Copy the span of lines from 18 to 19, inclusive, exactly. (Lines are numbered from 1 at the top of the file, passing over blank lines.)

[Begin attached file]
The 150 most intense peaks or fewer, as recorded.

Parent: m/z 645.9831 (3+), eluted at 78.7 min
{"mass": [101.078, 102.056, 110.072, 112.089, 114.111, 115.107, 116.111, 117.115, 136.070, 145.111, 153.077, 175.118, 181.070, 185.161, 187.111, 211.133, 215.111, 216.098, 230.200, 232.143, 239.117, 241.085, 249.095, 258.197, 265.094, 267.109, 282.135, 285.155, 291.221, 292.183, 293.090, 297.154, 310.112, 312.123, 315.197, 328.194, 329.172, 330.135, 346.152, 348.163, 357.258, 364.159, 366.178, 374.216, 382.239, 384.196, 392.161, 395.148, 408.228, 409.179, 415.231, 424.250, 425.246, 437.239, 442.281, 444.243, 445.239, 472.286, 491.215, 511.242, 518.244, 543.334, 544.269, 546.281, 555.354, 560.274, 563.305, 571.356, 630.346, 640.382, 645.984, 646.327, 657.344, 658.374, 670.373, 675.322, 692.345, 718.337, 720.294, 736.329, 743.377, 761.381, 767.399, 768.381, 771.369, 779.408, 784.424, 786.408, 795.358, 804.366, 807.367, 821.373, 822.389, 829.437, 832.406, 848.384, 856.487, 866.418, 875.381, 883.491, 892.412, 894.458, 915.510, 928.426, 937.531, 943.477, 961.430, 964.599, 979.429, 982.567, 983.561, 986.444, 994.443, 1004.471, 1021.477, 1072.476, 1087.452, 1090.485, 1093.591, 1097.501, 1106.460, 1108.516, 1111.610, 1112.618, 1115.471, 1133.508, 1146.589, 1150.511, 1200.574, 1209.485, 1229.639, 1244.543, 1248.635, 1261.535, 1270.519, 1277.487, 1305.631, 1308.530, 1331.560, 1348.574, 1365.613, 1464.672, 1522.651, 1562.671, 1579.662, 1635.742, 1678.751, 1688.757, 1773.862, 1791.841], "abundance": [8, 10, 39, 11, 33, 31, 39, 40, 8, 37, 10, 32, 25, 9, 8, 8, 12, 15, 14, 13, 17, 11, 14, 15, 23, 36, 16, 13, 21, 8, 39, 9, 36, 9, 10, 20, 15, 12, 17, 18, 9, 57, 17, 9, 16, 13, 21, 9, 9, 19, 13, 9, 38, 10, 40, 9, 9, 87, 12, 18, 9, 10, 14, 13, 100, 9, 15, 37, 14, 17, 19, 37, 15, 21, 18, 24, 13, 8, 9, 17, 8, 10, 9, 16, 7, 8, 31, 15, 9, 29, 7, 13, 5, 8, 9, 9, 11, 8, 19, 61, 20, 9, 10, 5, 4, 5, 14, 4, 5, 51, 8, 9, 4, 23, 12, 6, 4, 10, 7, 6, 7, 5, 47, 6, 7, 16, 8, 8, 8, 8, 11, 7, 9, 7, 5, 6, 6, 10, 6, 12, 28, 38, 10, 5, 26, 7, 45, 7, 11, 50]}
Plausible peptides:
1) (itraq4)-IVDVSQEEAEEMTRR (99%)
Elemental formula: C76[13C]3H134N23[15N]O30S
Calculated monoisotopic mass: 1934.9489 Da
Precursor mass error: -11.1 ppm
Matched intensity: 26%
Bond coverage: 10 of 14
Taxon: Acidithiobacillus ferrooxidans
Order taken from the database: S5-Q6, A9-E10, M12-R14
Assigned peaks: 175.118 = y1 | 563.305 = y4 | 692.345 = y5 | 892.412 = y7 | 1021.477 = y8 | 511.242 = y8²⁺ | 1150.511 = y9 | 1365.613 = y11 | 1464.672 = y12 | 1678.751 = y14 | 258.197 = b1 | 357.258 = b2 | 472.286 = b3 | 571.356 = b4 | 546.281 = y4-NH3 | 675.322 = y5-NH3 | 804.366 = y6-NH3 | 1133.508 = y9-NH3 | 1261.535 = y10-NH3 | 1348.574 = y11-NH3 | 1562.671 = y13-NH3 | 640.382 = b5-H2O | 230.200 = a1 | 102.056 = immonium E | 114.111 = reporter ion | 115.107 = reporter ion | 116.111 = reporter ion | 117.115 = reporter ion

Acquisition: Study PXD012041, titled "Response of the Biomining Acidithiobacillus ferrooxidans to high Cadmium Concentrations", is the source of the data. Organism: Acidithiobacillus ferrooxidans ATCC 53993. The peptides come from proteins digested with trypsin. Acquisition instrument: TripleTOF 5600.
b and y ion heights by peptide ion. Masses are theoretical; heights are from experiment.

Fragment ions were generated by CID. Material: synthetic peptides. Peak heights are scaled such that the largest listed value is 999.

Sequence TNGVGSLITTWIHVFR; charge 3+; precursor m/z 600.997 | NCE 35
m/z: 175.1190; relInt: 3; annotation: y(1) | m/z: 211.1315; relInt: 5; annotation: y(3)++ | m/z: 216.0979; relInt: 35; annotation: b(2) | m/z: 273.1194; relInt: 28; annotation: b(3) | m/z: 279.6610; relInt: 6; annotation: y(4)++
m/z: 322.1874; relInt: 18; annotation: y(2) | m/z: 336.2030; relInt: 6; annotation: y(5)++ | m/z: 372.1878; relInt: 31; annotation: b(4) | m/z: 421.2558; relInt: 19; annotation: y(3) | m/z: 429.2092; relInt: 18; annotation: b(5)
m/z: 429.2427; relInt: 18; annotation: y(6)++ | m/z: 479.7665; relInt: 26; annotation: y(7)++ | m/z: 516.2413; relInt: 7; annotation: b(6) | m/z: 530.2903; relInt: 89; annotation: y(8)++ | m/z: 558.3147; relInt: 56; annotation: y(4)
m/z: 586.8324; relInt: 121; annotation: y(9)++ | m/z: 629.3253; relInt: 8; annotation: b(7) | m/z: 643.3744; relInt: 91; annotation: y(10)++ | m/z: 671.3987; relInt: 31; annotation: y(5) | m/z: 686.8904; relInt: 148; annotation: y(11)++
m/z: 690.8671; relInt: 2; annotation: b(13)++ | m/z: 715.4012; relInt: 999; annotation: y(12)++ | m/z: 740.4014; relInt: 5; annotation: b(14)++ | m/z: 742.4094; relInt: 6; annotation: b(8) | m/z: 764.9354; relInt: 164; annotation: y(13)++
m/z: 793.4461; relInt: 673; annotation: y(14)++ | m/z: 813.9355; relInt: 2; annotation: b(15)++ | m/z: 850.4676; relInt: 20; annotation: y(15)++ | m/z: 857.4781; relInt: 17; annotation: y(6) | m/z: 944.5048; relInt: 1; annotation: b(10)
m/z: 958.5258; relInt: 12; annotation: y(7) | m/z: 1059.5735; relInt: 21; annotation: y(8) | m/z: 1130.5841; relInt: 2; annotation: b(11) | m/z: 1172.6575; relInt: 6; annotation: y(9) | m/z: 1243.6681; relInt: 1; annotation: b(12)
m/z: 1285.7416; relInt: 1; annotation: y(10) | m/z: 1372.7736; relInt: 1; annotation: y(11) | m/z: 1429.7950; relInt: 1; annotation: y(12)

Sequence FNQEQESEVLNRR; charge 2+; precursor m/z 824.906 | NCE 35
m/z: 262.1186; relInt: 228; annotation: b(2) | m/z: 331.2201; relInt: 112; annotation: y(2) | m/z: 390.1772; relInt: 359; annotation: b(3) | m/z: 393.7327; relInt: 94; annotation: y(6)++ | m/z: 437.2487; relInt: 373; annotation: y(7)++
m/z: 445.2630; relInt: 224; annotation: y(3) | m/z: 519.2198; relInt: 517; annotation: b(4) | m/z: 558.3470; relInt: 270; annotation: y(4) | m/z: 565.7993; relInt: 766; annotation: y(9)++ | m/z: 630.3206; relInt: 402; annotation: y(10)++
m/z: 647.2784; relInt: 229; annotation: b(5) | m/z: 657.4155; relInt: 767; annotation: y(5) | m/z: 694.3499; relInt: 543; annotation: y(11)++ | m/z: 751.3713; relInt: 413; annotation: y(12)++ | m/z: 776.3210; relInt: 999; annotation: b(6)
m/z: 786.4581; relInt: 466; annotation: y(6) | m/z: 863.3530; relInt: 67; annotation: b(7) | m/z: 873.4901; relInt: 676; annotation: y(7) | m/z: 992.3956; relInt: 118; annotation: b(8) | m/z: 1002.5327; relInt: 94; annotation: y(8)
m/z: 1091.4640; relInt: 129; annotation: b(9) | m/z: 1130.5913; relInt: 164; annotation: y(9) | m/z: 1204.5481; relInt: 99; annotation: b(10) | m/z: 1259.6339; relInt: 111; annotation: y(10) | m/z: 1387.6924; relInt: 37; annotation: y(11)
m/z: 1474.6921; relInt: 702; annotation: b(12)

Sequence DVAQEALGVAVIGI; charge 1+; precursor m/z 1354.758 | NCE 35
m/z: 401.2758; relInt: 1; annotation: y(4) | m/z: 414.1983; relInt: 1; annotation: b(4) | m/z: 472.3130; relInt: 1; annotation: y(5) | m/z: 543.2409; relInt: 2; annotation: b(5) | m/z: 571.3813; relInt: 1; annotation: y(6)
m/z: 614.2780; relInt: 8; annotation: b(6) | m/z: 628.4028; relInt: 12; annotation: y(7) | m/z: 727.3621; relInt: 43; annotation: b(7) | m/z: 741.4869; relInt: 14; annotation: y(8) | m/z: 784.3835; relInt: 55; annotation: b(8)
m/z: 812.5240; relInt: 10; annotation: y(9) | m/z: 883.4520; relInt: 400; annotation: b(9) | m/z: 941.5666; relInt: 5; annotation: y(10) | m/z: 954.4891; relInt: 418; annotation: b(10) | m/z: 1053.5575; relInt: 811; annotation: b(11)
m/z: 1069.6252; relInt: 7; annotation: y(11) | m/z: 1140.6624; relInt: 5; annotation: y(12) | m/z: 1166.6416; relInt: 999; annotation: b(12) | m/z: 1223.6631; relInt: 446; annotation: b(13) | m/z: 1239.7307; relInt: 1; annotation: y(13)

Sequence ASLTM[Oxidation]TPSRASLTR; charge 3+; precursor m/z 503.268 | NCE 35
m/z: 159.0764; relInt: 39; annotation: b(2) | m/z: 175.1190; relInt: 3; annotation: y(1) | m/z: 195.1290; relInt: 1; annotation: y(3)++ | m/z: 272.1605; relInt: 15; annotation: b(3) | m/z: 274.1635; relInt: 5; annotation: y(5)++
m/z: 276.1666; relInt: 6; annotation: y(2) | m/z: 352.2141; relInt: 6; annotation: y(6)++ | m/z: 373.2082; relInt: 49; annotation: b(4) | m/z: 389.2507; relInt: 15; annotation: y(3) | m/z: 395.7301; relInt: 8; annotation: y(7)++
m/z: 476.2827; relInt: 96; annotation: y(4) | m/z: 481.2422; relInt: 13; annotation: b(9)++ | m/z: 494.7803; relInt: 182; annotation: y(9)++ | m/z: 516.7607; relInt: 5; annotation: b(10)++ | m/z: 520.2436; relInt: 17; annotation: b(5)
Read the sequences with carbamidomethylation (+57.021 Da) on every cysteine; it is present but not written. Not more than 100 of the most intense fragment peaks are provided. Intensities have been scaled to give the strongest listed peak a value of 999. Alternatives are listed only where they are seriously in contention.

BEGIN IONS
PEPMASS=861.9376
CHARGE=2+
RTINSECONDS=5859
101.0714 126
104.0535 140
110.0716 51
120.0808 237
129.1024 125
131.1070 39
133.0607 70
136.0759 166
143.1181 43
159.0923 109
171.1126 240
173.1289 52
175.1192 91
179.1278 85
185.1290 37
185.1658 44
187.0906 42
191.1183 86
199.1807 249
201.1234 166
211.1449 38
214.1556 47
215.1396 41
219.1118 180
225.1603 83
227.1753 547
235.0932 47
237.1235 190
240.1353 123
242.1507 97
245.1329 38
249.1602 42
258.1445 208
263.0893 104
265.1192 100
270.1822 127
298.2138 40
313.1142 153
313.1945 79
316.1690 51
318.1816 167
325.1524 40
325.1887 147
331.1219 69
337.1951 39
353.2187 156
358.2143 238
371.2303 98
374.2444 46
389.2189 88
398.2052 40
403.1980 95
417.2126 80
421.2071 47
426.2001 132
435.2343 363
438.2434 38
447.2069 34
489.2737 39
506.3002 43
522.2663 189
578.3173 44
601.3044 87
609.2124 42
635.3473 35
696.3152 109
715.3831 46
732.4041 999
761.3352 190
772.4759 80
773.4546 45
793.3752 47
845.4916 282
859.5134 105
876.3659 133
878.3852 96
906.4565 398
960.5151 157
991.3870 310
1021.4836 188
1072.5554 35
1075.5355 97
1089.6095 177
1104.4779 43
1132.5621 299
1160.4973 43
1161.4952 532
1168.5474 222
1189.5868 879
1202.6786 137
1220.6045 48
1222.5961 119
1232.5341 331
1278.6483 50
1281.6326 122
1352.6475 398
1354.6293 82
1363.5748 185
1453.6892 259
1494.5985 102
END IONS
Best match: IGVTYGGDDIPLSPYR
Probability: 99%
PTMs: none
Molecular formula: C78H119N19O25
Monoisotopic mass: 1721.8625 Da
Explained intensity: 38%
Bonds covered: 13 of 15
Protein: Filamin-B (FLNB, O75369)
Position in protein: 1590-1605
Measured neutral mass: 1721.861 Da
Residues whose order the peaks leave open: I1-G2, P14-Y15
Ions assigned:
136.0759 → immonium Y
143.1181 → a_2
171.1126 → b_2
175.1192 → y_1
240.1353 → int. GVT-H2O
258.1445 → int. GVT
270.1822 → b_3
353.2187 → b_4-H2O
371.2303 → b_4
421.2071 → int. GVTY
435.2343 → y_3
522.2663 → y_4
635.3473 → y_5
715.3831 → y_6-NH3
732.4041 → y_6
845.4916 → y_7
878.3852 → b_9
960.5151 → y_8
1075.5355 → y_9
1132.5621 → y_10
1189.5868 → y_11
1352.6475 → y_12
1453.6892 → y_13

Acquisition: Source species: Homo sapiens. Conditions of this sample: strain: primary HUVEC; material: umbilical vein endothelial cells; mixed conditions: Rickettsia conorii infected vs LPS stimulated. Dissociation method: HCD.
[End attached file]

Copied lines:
m/z: 175.1190; relInt: 3; annotation: y(1) | m/z: 211.1315; relInt: 5; annotation: y(3)++ | m/z: 216.0979; relInt: 35; annotation: b(2) | m/z: 273.1194; relInt: 28; annotation: b(3) | m/z: 279.6610; relInt: 6; annotation: y(4)++
m/z: 322.1874; relInt: 18; annotation: y(2) | m/z: 336.2030; relInt: 6; annotation: y(5)++ | m/z: 372.1878; relInt: 31; annotation: b(4) | m/z: 421.2558; relInt: 19; annotation: y(3) | m/z: 429.2092; relInt: 18; annotation: b(5)